Rather than turn to media and the endless drumbeats of despair, turn to Mary, our advocate, by saying more rosaries  contemplating the Face of Christ with Mary in the rosary.

“To contemplate the Face of Christ, and to contemplate it with Mary, is the ‘program’ which I have set before the Church at the dawn of the third millennium…It is the Church’s task to reflect the light of Christ in every historical period, to make His Face shine also before new generations of the new millennium. Our witness, however, would be hopelessly inadequate if we ourselves had not first contemplated His Face.” –Pope St. John Paul II

Making the Stations of the Cross, together with the Sorrowful Mother is another powerful means to contemplate the Face of Jesus in His Passion, together with Mary.

The Way of the Cross by Archbishop Georg Gänswein – Sophia Press

I can recommend The Way of the Cross, with beautiful meditations by Archbishop Georg Gänswein, which has just been released and may be ordered here from the Sophia Press website.

 

Advocata Nostra with golden hands and cross
Photo: Paul Badde/EWTN

Salve Regina – Hail, Holy Queen

Hail, holy Queen, Mother of mercy, our life, our sweetness and our hope. To thee do we cry, poor banished children of Eve. To thee to we send up our sighs, mourning and weeping in this valley of tears. Turn, then, most gracious advocate, thine eyes of mercy toward us, and after this, our exile, show unto us the blessed fruit of thy womb, Jesus. O clement, O loving, O sweet Virgin Mary.

V. Pray for us, O holy Mother of God.
R. That we may be made worthy of the promises of Christ.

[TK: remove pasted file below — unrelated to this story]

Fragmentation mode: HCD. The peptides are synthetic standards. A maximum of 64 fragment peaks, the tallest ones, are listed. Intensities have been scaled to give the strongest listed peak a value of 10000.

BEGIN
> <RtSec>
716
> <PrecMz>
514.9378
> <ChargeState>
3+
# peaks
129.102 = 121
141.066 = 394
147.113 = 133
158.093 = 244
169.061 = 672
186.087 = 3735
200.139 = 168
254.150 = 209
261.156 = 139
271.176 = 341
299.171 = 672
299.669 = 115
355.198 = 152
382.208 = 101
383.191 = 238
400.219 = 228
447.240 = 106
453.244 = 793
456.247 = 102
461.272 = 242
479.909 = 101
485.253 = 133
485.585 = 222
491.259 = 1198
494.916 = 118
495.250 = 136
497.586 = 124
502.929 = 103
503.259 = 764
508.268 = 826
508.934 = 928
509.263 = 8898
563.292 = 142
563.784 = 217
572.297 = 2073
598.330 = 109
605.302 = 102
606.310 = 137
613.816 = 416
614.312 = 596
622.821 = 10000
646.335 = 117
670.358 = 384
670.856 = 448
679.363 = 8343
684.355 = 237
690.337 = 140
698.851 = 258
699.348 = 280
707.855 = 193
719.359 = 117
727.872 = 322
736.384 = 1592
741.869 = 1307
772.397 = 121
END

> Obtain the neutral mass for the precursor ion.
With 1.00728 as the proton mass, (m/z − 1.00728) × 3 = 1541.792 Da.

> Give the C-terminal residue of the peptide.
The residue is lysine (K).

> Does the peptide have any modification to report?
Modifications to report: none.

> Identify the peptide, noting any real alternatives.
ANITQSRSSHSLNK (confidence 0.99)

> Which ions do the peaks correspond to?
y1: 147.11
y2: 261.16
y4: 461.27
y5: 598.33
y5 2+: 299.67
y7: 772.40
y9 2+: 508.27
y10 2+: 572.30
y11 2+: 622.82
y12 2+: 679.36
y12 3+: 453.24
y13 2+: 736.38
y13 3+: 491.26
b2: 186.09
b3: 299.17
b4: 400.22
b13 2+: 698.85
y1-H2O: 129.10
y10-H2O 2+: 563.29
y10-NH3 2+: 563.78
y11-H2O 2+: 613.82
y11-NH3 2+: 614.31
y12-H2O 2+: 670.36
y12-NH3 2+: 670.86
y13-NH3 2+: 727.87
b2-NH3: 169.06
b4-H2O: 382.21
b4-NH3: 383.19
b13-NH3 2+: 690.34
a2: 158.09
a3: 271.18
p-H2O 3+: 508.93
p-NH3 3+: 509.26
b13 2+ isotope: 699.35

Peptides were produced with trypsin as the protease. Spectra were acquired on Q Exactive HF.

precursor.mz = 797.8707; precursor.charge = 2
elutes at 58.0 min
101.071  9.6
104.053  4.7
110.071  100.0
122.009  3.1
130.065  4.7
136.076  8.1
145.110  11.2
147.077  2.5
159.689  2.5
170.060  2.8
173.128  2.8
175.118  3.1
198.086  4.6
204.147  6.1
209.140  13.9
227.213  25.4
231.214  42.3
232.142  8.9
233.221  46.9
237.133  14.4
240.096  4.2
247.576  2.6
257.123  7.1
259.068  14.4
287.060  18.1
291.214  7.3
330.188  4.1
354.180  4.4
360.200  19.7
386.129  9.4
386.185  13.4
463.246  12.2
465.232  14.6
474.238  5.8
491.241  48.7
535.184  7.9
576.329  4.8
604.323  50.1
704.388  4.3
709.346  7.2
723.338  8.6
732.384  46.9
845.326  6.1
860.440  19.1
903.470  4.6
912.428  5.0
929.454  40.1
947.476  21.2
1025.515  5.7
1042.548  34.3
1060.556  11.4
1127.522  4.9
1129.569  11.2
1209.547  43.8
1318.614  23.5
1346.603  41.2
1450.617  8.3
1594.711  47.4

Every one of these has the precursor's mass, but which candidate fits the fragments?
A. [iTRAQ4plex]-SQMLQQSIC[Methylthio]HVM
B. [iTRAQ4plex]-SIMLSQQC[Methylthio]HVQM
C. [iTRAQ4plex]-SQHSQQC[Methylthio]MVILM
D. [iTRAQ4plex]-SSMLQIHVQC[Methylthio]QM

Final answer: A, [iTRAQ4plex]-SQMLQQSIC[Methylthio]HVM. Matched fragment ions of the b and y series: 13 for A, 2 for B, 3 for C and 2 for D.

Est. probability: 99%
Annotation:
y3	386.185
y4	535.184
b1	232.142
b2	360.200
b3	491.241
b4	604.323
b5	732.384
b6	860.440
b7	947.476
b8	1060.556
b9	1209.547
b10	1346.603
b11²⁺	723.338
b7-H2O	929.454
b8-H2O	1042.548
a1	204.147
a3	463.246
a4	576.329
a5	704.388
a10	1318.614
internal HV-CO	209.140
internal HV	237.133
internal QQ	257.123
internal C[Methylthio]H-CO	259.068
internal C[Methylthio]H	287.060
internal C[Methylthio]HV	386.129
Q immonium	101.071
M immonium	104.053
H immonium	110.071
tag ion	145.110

O Mary, conceived without sin, pray for us who have recourse to Thee!


Advocata Nostra sul Monte Mario – Photo: Paul Badde/EWTN

Listen to Pope St.John Paul II in the video below — This is what it is to have WINE!!!

 

Prayer to the Holy Face for the liberation from the coronavirus
Padre Pio called the Holy Veil of Manoppello the “greatest relic of the Church” photo: Patricia Enk

Lord Jesus, Savior of the world, hope that will never disappoint us, have mercy on us and deliver us from all evil! Please overcome the scourge of this virus which is spreading, heal the sick, preserve the healthy, support those who work for the health of all. Show us your face of mercy and save us in your great love. We ask you through the intercession of Mary, Your Mother and ours, who faithfully accompanies us. You who live and reign forever and ever. Amen.

+ Bruno Forte
Archbishop of Chieti – Vasto (Italy)
Lord, God of Hosts, bring us back, let Your Face shine upon us and we shall be saved!
The “Living Face” of Jesus as it appears on the Veil of Manoppello. Photo: Paul Badde/EWTN

Prayers Offered for Liberation From the Coronavirus